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courtship; whether the tables were turned afterwards, and the dog was enlisted in her service, we know not. Both breeds are good water dogs and bear immersion for a long time, but the large variety having a more woolly coat is superior in endurance of wet and cold. Hundreds of anecdotes are told of extraordinary escapes from drowning by means of these dogs, their tendency to fetch and carry being doubly useful here. Children and light small women may be intrusted to them with safety in the water, if they are not bewildered with fear, when they will sometimes cling round the dog's neck, and frustrate all his efforts to restore them to the land by swimming; generally, however, in cases of recovery, the person has fainted, and being then powerless is towed ashore readily enough. The speed with which the Newfoundland swims is very great, his large legs and feet enabling him to paddle himself with great force. From their great size and strength they are able to beat off most dogs when they are attacked, and their thick coats prevent the teeth of their assailants from doing much damage; but in offensive measures they are of little use, being rather unwieldy, and soon winded in a desperate struggle. Hence they are not useful in hunting the large kinds of game, nor the bear, wolf, or tiger. The nose is delicate enough to hunt any kind of scent, but as they soon tire they are not used in this way, and it is solely as retrievers on land or water that they are useful to the sportsman, being generally crossed with the setter for the former, and the water spaniel for the latter element.
The characteristic points of the Large Newfoundland are, great size, often being from 25 to 30 inches high; a form proportion
ally stout and strong, but loosely put together, so that there is a. general want of compactness, especially about the loins, which are long and very flexible. The head is not large in comparison to the size, but wide across the eyes; muzzle of average length and width, and without any flews, as in the hounds and pointers; eye and ear both small, the latter falling, and without much hair on it; neck short and clothed with a ruff of hair; tail long, curled on itself slightly, and woolly ; legs very strong, but not feathered ; feet large and rather flat, bearing the road badly; coat on the body long, hairy, shaggy, and shining, without any admixture of wool; the colour should be black, but it is sometimes black and white, or white with little black, or liver colour, or a reddish dun, or sometimes, but rarely, a dark brindle not very well marked.
The Large Labrador is a more loosely-framed animal, and is never entirely black, being more or less mixed with white. The coat also is longer, more woolly, and curly.
The St. John's, or Smaller Labrador, or Newfoundland, the three names being used indiscriminately, is seldom more than 25 inches high, and often much less. The head is larger in proportion to his size, and the ear also slightly fuller; neck longer; body far more compact, and clothed with shorter hair, shining, and without any woolly texture ; tail similar in shape, but the hair less woolly; legs and feet also better adapted for work; colour almost always a jet black, rarely liver-coloured. This dog is now generally more or less crossed with the setter. The specimen which is here engraved is not particularly well marked, but I have been unable to obtain a better, and therefore give it as the nearest approach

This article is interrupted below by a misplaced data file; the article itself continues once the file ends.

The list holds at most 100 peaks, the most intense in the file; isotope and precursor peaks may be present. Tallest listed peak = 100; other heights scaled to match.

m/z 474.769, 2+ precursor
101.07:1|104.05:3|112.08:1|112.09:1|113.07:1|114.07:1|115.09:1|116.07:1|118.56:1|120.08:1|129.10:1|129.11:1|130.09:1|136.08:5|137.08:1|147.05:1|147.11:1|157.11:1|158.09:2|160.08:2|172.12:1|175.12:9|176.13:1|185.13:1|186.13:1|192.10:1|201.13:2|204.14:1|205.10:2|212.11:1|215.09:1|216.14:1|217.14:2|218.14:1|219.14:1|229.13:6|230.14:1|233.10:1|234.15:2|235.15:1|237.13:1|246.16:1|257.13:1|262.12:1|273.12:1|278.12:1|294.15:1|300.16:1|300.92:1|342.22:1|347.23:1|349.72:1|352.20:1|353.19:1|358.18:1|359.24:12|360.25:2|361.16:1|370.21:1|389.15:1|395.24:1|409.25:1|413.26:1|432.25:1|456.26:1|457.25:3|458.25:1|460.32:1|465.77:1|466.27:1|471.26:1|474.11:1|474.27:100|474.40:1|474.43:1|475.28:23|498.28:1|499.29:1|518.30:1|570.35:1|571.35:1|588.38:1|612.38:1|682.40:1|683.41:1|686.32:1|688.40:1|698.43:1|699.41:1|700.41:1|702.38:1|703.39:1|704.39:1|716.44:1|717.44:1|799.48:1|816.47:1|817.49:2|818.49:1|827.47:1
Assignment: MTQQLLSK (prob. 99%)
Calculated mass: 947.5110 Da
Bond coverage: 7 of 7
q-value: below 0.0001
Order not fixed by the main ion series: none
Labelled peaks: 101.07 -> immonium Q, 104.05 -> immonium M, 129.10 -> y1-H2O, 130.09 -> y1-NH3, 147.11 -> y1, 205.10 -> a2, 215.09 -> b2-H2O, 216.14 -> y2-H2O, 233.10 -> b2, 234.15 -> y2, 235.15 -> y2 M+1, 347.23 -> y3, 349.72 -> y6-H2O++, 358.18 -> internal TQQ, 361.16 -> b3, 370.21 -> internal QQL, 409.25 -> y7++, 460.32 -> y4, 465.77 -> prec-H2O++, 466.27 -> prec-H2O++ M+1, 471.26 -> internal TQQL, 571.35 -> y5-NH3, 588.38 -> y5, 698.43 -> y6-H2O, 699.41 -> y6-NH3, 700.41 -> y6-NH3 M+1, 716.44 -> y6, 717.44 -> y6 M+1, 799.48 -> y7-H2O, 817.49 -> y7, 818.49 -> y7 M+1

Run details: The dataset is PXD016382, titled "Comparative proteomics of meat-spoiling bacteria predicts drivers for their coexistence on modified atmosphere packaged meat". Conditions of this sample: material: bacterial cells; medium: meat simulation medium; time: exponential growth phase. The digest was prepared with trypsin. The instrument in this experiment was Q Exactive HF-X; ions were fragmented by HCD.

to the true breed, which is now very scarce. The dog was bred by the celebrated “Bill George,” of Kensall New-town, who considers him to be a pure Small Labrador; but according to my own opinion his coat is too curly for perfect purity of blood, and he
is probably crossed with the setter, or perhaps with the spaniel. I have lately been shown several of these dogs which were said to have been recently imported, but all were evidently crossed with other breeds, and were therefore rejected.
This dog is the only beast of burden in the northern parts of the continent of America and adjacent islands ; being sometimes employed to carry materials for hunting, or the produce of the chase, on his back; and at others he is harnessed to sledges in teams varying from 7 to 11, each being capable of drawing a hundredweight for his share. They are harnessed to a single yoke-line by a breast-strap, and, being without any guide-reins, they are
entirely at liberty to do what they like, being only restrained by the voice of their master, and urged forward by his whip. A single dog of tried intelligence and fidelity is placed as leader, and upon him the driver depends for his orders being obeyed. In the summer they are most of them turned off to get their own subsistence by hunting, some few being retained to carry weights on their backs; sledges are then rendered useless by the absence of snow; and, as there is a good subsistence for them from the offal of the seal and the walrus which are taken by the men, the dogs become fat at this season of the year. The Siberian and Greenland dogs are nearly similar to those of Kamtschatka, but somewhat larger, and also more manageable, all being used in the same way. The Esquimaux dog is about 22 or 23 inches high, with a pointed fox-like muzzle, wide head, pricked ears, and wolflike aspect; the body is low and strong, and clothed with long hair, having an undercoat of thick wool; tail long, gently curved, and hairy ; feet and legs strong and well formed; the colour is almost always a dark dun with slight disposition to brindle, and black muzzle.
ICELAND AND LAPLAND DOGS.
These are nearly similar to the Esquimaux, but rather larger, more wolf-like, and far less manageable.